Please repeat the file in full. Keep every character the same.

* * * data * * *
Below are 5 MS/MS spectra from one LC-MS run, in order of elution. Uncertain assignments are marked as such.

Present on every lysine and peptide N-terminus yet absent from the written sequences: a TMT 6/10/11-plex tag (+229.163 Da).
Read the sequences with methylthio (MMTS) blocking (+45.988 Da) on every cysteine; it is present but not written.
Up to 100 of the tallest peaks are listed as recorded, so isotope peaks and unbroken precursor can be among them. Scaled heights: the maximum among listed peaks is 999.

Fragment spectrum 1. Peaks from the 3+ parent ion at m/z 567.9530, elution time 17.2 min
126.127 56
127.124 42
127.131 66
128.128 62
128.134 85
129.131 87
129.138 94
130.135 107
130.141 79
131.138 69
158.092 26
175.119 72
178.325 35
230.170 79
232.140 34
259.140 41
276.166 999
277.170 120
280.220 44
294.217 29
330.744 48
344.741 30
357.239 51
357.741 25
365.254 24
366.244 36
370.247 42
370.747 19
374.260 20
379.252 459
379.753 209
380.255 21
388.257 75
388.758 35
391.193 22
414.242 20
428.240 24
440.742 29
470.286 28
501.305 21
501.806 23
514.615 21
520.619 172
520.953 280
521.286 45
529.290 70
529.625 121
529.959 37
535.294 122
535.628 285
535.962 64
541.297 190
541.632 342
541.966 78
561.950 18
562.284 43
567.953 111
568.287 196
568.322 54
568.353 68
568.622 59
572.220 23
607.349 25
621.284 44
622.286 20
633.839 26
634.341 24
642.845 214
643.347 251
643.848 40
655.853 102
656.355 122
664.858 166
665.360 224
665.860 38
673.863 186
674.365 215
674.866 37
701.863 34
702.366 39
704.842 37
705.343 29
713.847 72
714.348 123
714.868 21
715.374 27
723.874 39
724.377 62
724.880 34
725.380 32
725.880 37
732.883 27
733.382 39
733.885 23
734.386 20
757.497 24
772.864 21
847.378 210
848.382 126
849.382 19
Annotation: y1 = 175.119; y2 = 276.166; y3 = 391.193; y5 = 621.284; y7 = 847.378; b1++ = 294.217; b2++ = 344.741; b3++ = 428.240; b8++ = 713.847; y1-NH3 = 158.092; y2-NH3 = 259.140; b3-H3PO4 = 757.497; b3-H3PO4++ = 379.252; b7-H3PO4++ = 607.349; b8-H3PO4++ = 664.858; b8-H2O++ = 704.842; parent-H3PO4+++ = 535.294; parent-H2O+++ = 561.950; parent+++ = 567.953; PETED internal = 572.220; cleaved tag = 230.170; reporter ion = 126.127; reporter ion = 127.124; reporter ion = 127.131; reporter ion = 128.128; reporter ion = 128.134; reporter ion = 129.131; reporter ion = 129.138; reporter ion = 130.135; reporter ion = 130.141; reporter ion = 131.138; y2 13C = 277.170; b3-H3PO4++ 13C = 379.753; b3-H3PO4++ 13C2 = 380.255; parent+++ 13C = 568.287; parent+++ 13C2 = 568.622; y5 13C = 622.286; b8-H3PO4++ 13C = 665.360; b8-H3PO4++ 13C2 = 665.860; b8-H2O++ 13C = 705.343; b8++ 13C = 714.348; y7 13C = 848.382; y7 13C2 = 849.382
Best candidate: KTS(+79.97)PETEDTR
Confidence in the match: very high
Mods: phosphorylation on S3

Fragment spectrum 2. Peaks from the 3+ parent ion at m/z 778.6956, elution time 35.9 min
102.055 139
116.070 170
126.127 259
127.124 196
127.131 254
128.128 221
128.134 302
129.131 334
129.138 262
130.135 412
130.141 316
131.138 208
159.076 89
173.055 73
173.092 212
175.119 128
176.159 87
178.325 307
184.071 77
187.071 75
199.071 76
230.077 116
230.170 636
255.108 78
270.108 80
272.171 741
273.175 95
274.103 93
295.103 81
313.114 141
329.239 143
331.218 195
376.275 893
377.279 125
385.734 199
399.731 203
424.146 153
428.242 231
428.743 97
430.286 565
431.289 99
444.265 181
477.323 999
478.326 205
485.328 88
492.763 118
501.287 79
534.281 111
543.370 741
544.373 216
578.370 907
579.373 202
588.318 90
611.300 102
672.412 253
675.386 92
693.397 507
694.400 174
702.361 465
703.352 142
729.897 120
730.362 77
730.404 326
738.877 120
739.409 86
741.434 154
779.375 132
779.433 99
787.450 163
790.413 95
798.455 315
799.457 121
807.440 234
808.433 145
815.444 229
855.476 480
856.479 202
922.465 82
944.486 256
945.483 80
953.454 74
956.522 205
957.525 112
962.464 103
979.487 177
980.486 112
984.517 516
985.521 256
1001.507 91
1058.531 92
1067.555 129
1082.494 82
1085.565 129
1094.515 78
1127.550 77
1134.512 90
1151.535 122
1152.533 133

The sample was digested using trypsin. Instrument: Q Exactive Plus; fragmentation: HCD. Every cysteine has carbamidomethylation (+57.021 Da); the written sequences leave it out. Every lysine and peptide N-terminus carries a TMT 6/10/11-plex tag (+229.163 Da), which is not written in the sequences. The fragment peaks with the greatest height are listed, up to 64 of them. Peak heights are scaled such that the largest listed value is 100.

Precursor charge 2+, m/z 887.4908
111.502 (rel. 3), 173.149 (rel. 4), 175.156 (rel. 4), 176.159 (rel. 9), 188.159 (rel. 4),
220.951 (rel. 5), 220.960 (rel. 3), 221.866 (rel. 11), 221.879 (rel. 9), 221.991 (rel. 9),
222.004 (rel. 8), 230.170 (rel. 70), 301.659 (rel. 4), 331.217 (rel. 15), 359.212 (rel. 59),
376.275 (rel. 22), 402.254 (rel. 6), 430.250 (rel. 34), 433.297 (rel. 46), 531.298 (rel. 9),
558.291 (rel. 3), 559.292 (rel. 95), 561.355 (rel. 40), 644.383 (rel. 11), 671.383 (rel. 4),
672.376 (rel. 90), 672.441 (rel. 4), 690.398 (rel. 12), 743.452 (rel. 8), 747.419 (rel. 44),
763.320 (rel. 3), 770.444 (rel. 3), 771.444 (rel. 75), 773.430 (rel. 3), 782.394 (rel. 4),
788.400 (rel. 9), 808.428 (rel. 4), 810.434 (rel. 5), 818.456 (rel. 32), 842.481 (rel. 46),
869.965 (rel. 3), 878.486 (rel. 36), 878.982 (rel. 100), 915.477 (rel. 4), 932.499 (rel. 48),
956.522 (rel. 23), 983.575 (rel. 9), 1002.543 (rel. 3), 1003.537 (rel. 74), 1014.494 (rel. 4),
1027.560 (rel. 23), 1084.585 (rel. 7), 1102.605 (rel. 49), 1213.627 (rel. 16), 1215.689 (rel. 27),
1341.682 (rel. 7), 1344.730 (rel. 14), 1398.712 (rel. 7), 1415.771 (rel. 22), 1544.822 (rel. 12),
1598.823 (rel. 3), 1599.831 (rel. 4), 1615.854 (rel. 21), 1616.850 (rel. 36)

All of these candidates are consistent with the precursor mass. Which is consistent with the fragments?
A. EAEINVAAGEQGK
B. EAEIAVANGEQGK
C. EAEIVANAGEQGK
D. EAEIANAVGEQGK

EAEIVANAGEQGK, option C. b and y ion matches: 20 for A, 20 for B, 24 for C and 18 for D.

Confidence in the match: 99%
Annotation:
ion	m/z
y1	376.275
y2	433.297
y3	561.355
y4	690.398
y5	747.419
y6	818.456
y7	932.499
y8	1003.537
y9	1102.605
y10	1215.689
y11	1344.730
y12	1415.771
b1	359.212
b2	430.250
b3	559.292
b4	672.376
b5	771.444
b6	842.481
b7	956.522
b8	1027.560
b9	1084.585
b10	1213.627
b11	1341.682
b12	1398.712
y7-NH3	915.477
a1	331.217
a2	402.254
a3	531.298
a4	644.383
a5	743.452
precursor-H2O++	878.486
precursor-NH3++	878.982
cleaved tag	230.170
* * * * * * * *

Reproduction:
Below are 5 MS/MS spectra from one LC-MS run, in order of elution. Uncertain assignments are marked as such.

Present on every lysine and peptide N-terminus yet absent from the written sequences: a TMT 6/10/11-plex tag (+229.163 Da).
Read the sequences with methylthio (MMTS) blocking (+45.988 Da) on every cysteine; it is present but not written.
Up to 100 of the tallest peaks are listed as recorded, so isotope peaks and unbroken precursor can be among them. Scaled heights: the maximum among listed peaks is 999.

Fragment spectrum 1. Peaks from the 3+ parent ion at m/z 567.9530, elution time 17.2 min
126.127 56
127.124 42
127.131 66
128.128 62
128.134 85
129.131 87
129.138 94
130.135 107
130.141 79
131.138 69
158.092 26
175.119 72
178.325 35
230.170 79
232.140 34
259.140 41
276.166 999
277.170 120
280.220 44
294.217 29
330.744 48
344.741 30
357.239 51
357.741 25
365.254 24
366.244 36
370.247 42
370.747 19
374.260 20
379.252 459
379.753 209
380.255 21
388.257 75
388.758 35
391.193 22
414.242 20
428.240 24
440.742 29
470.286 28
501.305 21
501.806 23
514.615 21
520.619 172
520.953 280
521.286 45
529.290 70
529.625 121
529.959 37
535.294 122
535.628 285
535.962 64
541.297 190
541.632 342
541.966 78
561.950 18
562.284 43
567.953 111
568.287 196
568.322 54
568.353 68
568.622 59
572.220 23
607.349 25
621.284 44
622.286 20
633.839 26
634.341 24
642.845 214
643.347 251
643.848 40
655.853 102
656.355 122
664.858 166
665.360 224
665.860 38
673.863 186
674.365 215
674.866 37
701.863 34
702.366 39
704.842 37
705.343 29
713.847 72
714.348 123
714.868 21
715.374 27
723.874 39
724.377 62
724.880 34
725.380 32
725.880 37
732.883 27
733.382 39
733.885 23
734.386 20
757.497 24
772.864 21
847.378 210
848.382 126
849.382 19
Annotation: y1 = 175.119; y2 = 276.166; y3 = 391.193; y5 = 621.284; y7 = 847.378; b1++ = 294.217; b2++ = 344.741; b3++ = 428.240; b8++ = 713.847; y1-NH3 = 158.092; y2-NH3 = 259.140; b3-H3PO4 = 757.497; b3-H3PO4++ = 379.252; b7-H3PO4++ = 607.349; b8-H3PO4++ = 664.858; b8-H2O++ = 704.842; parent-H3PO4+++ = 535.294; parent-H2O+++ = 561.950; parent+++ = 567.953; PETED internal = 572.220; cleaved tag = 230.170; reporter ion = 126.127; reporter ion = 127.124; reporter ion = 127.131; reporter ion = 128.128; reporter ion = 128.134; reporter ion = 129.131; reporter ion = 129.138; reporter ion = 130.135; reporter ion = 130.141; reporter ion = 131.138; y2 13C = 277.170; b3-H3PO4++ 13C = 379.753; b3-H3PO4++ 13C2 = 380.255; parent+++ 13C = 568.287; parent+++ 13C2 = 568.622; y5 13C = 622.286; b8-H3PO4++ 13C = 665.360; b8-H3PO4++ 13C2 = 665.860; b8-H2O++ 13C = 705.343; b8++ 13C = 714.348; y7 13C = 848.382; y7 13C2 = 849.382
Best candidate: KTS(+79.97)PETEDTR
Confidence in the match: very high
Mods: phosphorylation on S3

Fragment spectrum 2. Peaks from the 3+ parent ion at m/z 778.6956, elution time 35.9 min
102.055 139
116.070 170
126.127 259
127.124 196
127.131 254
128.128 221
128.134 302
129.131 334
129.138 262
130.135 412
130.141 316
131.138 208
159.076 89
173.055 73
173.092 212
175.119 128
176.159 87
178.325 307
184.071 77
187.071 75
199.071 76
230.077 116
230.170 636
255.108 78
270.108 80
272.171 741
273.175 95
274.103 93
295.103 81
313.114 141
329.239 143
331.218 195
376.275 893
377.279 125
385.734 199
399.731 203
424.146 153
428.242 231
428.743 97
430.286 565
431.289 99
444.265 181
477.323 999
478.326 205
485.328 88
492.763 118
501.287 79
534.281 111
543.370 741
544.373 216
578.370 907
579.373 202
588.318 90
611.300 102
672.412 253
675.386 92
693.397 507
694.400 174
702.361 465
703.352 142
729.897 120
730.362 77
730.404 326
738.877 120
739.409 86
741.434 154
779.375 132
779.433 99
787.450 163
790.413 95
798.455 315
799.457 121
807.440 234
808.433 145
815.444 229
855.476 480
856.479 202
922.465 82
944.486 256
945.483 80
953.454 74
956.522 205
957.525 112
962.464 103
979.487 177
980.486 112
984.517 516
985.521 256
1001.507 91
1058.531 92
1067.555 129
1082.494 82
1085.565 129
1094.515 78
1127.550 77
1134.512 90
1151.535 122
1152.533 133

The sample was digested using trypsin. Instrument: Q Exactive Plus; fragmentation: HCD. Every cysteine has carbamidomethylation (+57.021 Da); the written sequences leave it out. Every lysine and peptide N-terminus carries a TMT 6/10/11-plex tag (+229.163 Da), which is not written in the sequences. The fragment peaks with the greatest height are listed, up to 64 of them. Peak heights are scaled such that the largest listed value is 100.

Precursor charge 2+, m/z 887.4908
111.502 (rel. 3), 173.149 (rel. 4), 175.156 (rel. 4), 176.159 (rel. 9), 188.159 (rel. 4),
220.951 (rel. 5), 220.960 (rel. 3), 221.866 (rel. 11), 221.879 (rel. 9), 221.991 (rel. 9),
222.004 (rel. 8), 230.170 (rel. 70), 301.659 (rel. 4), 331.217 (rel. 15), 359.212 (rel. 59),
376.275 (rel. 22), 402.254 (rel. 6), 430.250 (rel. 34), 433.297 (rel. 46), 531.298 (rel. 9),
558.291 (rel. 3), 559.292 (rel. 95), 561.355 (rel. 40), 644.383 (rel. 11), 671.383 (rel. 4),
672.376 (rel. 90), 672.441 (rel. 4), 690.398 (rel. 12), 743.452 (rel. 8), 747.419 (rel. 44),
763.320 (rel. 3), 770.444 (rel. 3), 771.444 (rel. 75), 773.430 (rel. 3), 782.394 (rel. 4),
788.400 (rel. 9), 808.428 (rel. 4), 810.434 (rel. 5), 818.456 (rel. 32), 842.481 (rel. 46),
869.965 (rel. 3), 878.486 (rel. 36), 878.982 (rel. 100), 915.477 (rel. 4), 932.499 (rel. 48),
956.522 (rel. 23), 983.575 (rel. 9), 1002.543 (rel. 3), 1003.537 (rel. 74), 1014.494 (rel. 4),
1027.560 (rel. 23), 1084.585 (rel. 7), 1102.605 (rel. 49), 1213.627 (rel. 16), 1215.689 (rel. 27),
1341.682 (rel. 7), 1344.730 (rel. 14), 1398.712 (rel. 7), 1415.771 (rel. 22), 1544.822 (rel. 12),
1598.823 (rel. 3), 1599.831 (rel. 4), 1615.854 (rel. 21), 1616.850 (rel. 36)

All of these candidates are consistent with the precursor mass. Which is consistent with the fragments?
A. EAEINVAAGEQGK
B. EAEIAVANGEQGK
C. EAEIVANAGEQGK
D. EAEIANAVGEQGK

EAEIVANAGEQGK, option C. b and y ion matches: 20 for A, 20 for B, 24 for C and 18 for D.

Confidence in the match: 99%
Annotation:
ion	m/z
y1	376.275
y2	433.297
y3	561.355
y4	690.398
y5	747.419
y6	818.456
y7	932.499
y8	1003.537
y9	1102.605
y10	1215.689
y11	1344.730
y12	1415.771
b1	359.212
b2	430.250
b3	559.292
b4	672.376
b5	771.444
b6	842.481
b7	956.522
b8	1027.560
b9	1084.585
b10	1213.627
b11	1341.682
b12	1398.712
y7-NH3	915.477
a1	331.217
a2	402.254
a3	531.298
a4	644.383
a5	743.452
precursor-H2O++	878.486
precursor-NH3++	878.982
cleaved tag	230.170